Keep track of important medical appointments and events. Keep your own medical summary of important events such as surgeries, medications, etc., and keep it updated. I did this before my daughter entered the hospital for spinal fusion surgery and it was tremendously helpful because in times of stress the memory often fades. One medical resident even asked for a copy of my summary to put in my daughter’s chart.
Don’t go it alone. If possible, take an extra “pair of ears” to an appointment. When you are in distress, or trying to comfort a child in distress, it is often difficult to absorb everything the health care professional is saying.
Communicate. Be especially friendly to the support staff. They are the ones who will get your message to the doctor quickly or get you a sooner appointment. Also, ask your healthcare provider for an email address. Not all providers are willing to correspond by email with a patient outside the limited electronic healthcare records system but when I have asked I have usually been given an active email address that is regularly used. Just make sure to not abuse the privilege.
Do your part. By this I mean keep up to date on medical/genetic knowledge and relay new information to your providers as soon as possible. Also, if you feel comfortable doing so, write all those darned letters of medical necessity for equipment or other items your insurance will require documentation for. Then ask the doctor to just retype on his or her letterhead after approving and/or editing the letter. No one knows why you or your child needs something better than you; the letters will be more impactful if they are more personalized as opposed to a more generic letter a time-pressed professional will write. If necessary, request assistance from a friend or other person with some medical background such as a physical therapist. Every time I have done this the doctor was grateful for the time I saved him or her.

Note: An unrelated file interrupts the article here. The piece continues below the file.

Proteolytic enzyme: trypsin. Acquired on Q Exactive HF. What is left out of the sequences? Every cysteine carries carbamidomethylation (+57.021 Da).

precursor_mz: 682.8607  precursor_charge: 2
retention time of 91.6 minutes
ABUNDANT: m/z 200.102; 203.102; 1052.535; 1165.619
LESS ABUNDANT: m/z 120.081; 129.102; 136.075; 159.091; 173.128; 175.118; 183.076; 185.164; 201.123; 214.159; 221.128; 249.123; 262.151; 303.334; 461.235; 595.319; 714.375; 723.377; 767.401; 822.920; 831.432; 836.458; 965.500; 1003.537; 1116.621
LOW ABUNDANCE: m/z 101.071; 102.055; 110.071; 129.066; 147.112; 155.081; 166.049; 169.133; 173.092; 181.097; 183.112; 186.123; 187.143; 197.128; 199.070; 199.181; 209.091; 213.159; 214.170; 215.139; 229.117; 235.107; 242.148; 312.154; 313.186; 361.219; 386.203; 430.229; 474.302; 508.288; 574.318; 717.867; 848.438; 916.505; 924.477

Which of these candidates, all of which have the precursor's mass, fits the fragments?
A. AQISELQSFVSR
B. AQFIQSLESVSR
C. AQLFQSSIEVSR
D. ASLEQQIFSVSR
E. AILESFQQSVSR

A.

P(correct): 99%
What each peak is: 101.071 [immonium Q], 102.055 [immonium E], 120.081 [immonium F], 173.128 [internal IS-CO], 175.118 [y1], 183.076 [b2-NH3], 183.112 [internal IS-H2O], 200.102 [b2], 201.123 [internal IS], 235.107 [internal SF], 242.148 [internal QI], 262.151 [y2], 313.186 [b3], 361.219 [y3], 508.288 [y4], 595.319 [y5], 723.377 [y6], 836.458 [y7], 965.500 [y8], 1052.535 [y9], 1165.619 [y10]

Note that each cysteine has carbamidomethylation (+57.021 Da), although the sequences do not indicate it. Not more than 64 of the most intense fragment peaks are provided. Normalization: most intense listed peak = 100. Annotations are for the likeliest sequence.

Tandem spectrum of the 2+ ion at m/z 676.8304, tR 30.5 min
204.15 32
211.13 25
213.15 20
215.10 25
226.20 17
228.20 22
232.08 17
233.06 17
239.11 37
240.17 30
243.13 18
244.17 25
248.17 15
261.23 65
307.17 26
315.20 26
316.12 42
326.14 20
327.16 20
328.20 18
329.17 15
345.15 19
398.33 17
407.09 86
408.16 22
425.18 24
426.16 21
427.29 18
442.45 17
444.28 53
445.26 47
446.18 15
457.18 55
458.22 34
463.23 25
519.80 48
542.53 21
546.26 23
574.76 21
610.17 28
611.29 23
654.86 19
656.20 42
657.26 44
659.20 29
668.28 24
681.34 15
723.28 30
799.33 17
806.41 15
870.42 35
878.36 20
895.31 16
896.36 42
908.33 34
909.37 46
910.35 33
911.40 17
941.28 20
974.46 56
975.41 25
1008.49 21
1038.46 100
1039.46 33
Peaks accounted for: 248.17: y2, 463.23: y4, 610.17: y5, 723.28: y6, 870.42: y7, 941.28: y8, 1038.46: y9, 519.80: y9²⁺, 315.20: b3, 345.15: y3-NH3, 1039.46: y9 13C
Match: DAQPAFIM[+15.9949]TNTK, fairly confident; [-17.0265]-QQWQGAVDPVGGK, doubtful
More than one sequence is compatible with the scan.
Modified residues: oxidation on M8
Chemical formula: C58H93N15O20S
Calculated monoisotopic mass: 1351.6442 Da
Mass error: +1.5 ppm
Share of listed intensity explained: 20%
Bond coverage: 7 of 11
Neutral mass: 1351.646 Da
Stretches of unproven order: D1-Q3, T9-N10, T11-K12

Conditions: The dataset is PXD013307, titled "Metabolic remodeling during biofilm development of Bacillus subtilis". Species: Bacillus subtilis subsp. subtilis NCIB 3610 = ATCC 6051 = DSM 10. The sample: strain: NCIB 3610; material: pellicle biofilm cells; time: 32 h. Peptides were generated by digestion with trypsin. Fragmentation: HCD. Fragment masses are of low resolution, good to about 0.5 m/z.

Use the internet – cautiously. Especially with rare disorders, not everyone will have the same symptoms or treatment outcomes. And usually the people who have the more distressing experiences will be the ones to post about it. When I developed tinnitus, my audiologist expressly advised me to stay away from internet based support groups because they would just make me focus more on the constant sound I was perceiving in my ear.
Trust your gut. If something does not feel right to you about the diagnosis or treatment being suggested, seek other opinions- especially if major surgery is involved.
Finally, be realistic. In today’s fast-paced medical world, it is impossible for every provider to know everything- especially when rare disorders are involved. But by approaching each appointment or procedure with an open-mind, developing good communication with your health-care providers, and being an advocate for yourself or your family member, your healthcare outcomes will be optimized.